I have written this lambda that is getting values from a map <Code, Message>contained inside an enum MessageKeyRegistry and creating adding to another map with Code as the key and the MessageKeyRegistry as the value.

Map<MessageKey, MessageKeyRegistry> keyMap = new HashMap<>();
            .forEach(messageKeyRegistry -> messageKeyRegistry.getCodeToMessage().keySet()
                    .forEach(code -> keyMap.put(code, messageKeyRegistry)));

Now I want to satisfy the immutability concept of functional programming and write a lambda that returns an immutable map directly.

  • please show the MessageKeyRegistry structure.
    – Hadi J
    Apr 10, 2020 at 19:58

3 Answers 3


I have written this lambda that is..

You didn't write just a lambda, but a chain of methods using lambda expressions. one if them is code -> keyMap.put(code, messageKeyRegistry).

Back to your question. You start with the iteration correctly (from the EnumSet), the next step is to realize what happens in the forEach methods.

  • Extract codes from the set of keys using them as keys using messageKeyRegistry
  • Using the extractor as a value messageKeyRegistry.

This is a job for map, however since the data structure is more complicated (collection in a collection), then flatMap would serve better. Finally, you'd result with something like:

Map<MessageKey, MessageKeyRegistry> keyMap = EnumSet.allOf(MessageKeyRegistry.class)
        .flatMap(messageKeyRegistry -> messageKeyRegistry.getCodeToMessage().keySet()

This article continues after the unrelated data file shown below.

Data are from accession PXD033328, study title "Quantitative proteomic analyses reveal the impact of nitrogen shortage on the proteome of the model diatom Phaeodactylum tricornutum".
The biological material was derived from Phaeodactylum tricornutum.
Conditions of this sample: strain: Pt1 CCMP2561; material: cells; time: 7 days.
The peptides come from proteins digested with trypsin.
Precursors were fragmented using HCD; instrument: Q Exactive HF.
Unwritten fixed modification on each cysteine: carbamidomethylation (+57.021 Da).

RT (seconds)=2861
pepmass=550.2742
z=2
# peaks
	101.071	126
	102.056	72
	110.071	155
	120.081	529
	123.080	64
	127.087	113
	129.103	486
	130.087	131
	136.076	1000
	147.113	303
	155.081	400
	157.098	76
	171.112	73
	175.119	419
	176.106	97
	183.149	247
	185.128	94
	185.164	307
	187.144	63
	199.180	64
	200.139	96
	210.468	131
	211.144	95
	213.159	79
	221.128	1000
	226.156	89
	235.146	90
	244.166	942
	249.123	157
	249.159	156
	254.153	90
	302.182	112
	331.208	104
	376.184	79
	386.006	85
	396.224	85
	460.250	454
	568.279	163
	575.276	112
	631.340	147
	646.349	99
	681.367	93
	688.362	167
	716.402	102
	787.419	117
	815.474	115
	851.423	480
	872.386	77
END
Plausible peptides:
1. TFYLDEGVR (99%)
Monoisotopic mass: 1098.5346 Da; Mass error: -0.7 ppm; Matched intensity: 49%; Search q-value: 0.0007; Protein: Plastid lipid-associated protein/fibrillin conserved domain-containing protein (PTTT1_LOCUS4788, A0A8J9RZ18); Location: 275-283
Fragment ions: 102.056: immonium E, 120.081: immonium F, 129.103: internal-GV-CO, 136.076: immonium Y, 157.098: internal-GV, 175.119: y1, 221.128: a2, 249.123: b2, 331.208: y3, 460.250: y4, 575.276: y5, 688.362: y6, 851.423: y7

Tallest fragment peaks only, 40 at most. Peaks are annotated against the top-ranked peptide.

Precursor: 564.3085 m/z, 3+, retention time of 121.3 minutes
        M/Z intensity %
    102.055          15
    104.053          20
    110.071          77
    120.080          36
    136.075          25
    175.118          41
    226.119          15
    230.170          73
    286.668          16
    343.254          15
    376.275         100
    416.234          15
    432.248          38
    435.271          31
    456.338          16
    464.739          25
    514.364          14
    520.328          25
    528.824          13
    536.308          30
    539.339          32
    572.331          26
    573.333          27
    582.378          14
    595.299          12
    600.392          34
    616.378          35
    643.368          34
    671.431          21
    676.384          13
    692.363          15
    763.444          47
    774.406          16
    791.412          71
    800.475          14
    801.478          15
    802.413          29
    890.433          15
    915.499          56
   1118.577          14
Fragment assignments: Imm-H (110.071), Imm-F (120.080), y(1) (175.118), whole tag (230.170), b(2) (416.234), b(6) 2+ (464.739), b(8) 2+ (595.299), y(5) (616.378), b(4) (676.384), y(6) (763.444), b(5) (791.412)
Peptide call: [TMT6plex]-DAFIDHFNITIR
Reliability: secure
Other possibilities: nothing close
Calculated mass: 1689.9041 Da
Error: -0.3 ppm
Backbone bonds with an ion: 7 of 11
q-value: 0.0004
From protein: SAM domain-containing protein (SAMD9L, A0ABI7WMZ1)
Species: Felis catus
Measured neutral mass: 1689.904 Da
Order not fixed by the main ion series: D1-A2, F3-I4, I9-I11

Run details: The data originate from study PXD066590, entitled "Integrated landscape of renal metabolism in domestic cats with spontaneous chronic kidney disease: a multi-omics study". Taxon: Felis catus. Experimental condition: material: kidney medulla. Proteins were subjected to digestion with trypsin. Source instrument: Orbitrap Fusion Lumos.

.map(code -> new AbstractMap.SimpleEntry<>(code, messageKeyRegistry)))
        .collect(Collectors.toMap(Entry::getKey, Entry::getValue));

However, what you do has a drawback. I see the keys are overridden since there cannot be duplicates which is visible from the original solution, i.e. from this line that iterates at least once which implies the key may be overridden:

.forEach(code -> keyMap.put(code, messageKeyRegistry))

So what I suggest is rather group mapping using Collectors.groupingBy resulting in Map<MessageKey, List<MessageKeyRegistry>>:

Map<MessageKey, List<MessageKeyRegistry>> keyMap = EnumSet.allOf(MessageKeyRegistry.class)
        .flatMap(messageKeyRegistry -> messageKeyRegistry.getCodeToMessage().keySet()
            .map(code -> new AbstractMap.SimpleEntry<>(code, messageKeyRegistry)))

For immutable map, if you mean a map that is read-only use the Collections.unmodifiableMap() wrapper:

Map<MessageKey, List<MessageKeyRegistry>> unmodifiableKeyMap = Collections.unmodifiableMap(keyMap);
  • 2
    The resulting Map should be immutable, per the OP.
    – jaco0646
    Apr 10, 2020 at 20:00
  • To have an immutable map you should use ...Collectors.toUnmodifiableMap(...)
    – Hadi J
    Apr 10, 2020 at 20:10
  • @HadiJ, that method does not exist in Java 8 (which the OP has tagged).
    – jaco0646
    Apr 10, 2020 at 20:12
  • I have forgotten to it while writing the answer. Wrapping into Collections.unmodifiableMap should help. I have added it. Apr 10, 2020 at 20:17

I'm not sure the immutability concept of functional programming applying to java streams means immutable returning collections. Let's consider more simple case

final List<String> result = Stream.of("1", "2").collect(Collectors.toList());

that outputs

[1, 2, 3]
class java.util.ArrayList

Not the nicest but something like this should do:

Map<MessageKey, MessageKeyRegistry> keyMap = EnumSet.allOf(MessageKeyRegistry.class)
       .flatMap(messageKeyRegistry -> messageKeyRegistry.getCodeToMessage().keySet().stream().map(code -> new Pair(code, messageKeyRegistry))
       .collect(Collectors.toMap(Pair::getKey, Pair::getValue)));
  • Where does the Pair class come from?
    – jaco0646
    Apr 10, 2020 at 19:51
  • javafx package, if you have one. Or you can use Map.Entry otherwise. (or create one yourself... it's just class to hold 2 values) Apr 10, 2020 at 20:13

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